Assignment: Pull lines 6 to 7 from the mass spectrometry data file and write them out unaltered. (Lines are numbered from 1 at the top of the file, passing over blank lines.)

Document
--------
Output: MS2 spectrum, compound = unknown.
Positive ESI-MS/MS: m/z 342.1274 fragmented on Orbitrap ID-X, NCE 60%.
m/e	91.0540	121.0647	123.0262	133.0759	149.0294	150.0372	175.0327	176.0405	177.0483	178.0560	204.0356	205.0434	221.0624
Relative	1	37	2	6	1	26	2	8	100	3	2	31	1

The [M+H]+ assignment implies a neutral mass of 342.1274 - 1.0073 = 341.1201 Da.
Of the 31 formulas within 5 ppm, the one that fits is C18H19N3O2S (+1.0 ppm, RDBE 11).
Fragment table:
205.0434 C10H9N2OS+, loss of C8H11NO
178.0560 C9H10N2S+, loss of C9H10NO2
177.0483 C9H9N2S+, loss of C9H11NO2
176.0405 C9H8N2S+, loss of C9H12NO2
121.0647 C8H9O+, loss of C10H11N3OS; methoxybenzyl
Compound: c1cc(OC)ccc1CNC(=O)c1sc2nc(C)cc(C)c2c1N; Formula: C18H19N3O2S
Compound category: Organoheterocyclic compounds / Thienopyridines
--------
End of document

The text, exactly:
Of the 31 formulas within 5 ppm, the one that fits is C18H19N3O2S (+1.0 ppm, RDBE 11).
Fragment table: